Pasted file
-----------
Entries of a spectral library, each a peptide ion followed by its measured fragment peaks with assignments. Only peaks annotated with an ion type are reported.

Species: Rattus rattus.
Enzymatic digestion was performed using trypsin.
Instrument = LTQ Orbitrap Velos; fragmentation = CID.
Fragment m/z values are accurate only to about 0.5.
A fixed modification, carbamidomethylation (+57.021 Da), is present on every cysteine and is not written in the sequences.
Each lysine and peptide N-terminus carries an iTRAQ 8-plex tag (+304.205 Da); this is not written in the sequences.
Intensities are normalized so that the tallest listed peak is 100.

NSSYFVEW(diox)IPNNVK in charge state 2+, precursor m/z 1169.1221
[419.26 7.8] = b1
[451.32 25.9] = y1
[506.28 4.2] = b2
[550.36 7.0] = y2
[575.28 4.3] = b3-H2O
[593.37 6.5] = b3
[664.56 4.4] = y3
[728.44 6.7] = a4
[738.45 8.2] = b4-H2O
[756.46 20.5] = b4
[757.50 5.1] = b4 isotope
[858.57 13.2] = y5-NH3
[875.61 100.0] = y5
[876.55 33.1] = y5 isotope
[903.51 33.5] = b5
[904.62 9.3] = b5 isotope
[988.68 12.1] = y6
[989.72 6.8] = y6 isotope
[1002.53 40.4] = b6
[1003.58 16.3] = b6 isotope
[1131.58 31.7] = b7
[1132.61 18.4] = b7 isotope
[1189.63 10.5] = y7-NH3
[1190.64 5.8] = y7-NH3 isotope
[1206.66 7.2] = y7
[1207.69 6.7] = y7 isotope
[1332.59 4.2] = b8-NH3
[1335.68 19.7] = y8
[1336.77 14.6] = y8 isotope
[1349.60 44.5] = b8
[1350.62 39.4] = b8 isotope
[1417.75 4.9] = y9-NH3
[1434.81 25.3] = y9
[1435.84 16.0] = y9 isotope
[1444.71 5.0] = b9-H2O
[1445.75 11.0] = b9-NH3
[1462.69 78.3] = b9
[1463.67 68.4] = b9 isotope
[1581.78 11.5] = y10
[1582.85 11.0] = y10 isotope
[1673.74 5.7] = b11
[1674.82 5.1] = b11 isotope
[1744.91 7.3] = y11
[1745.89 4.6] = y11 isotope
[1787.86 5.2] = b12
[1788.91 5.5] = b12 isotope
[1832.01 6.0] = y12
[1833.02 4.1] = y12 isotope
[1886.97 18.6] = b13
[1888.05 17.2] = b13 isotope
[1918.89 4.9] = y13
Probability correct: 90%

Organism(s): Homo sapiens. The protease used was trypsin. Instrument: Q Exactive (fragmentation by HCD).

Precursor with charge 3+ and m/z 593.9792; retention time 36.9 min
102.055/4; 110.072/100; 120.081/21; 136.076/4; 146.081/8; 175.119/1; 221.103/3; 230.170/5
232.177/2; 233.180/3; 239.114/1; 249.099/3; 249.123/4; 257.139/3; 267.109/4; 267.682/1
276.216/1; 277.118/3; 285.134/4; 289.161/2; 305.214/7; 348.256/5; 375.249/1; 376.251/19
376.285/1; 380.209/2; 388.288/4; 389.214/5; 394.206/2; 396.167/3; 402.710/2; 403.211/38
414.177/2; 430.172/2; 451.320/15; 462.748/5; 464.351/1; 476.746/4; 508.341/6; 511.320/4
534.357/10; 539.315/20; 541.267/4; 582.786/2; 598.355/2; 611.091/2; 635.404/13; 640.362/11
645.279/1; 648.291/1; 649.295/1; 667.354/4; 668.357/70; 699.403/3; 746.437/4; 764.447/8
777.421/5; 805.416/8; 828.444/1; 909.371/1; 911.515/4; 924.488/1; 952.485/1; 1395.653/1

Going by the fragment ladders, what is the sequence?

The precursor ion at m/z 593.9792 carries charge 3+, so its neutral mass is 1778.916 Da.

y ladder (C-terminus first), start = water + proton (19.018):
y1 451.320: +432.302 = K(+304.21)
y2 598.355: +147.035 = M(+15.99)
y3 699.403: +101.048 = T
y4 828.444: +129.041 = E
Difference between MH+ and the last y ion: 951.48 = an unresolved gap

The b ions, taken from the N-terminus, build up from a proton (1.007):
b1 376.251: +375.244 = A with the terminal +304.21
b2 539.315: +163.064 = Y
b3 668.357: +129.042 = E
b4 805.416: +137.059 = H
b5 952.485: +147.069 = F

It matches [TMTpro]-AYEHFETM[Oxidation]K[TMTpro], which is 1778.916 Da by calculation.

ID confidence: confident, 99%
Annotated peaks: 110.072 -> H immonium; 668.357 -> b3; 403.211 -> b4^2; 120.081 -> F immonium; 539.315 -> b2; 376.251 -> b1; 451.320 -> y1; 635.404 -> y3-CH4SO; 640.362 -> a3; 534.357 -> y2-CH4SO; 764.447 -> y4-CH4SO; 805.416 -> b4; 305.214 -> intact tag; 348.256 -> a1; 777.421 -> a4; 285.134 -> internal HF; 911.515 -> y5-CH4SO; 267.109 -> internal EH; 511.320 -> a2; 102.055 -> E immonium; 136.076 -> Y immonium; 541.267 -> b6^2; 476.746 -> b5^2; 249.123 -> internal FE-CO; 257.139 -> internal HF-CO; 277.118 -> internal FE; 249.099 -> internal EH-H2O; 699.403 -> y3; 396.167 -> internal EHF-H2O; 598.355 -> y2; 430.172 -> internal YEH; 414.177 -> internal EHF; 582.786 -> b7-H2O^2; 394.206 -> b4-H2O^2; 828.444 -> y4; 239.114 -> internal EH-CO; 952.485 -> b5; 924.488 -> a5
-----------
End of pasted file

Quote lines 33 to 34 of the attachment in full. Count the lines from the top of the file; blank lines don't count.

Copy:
[1190.64 5.8] = y7-NH3 isotope
[1206.66 7.2] = y7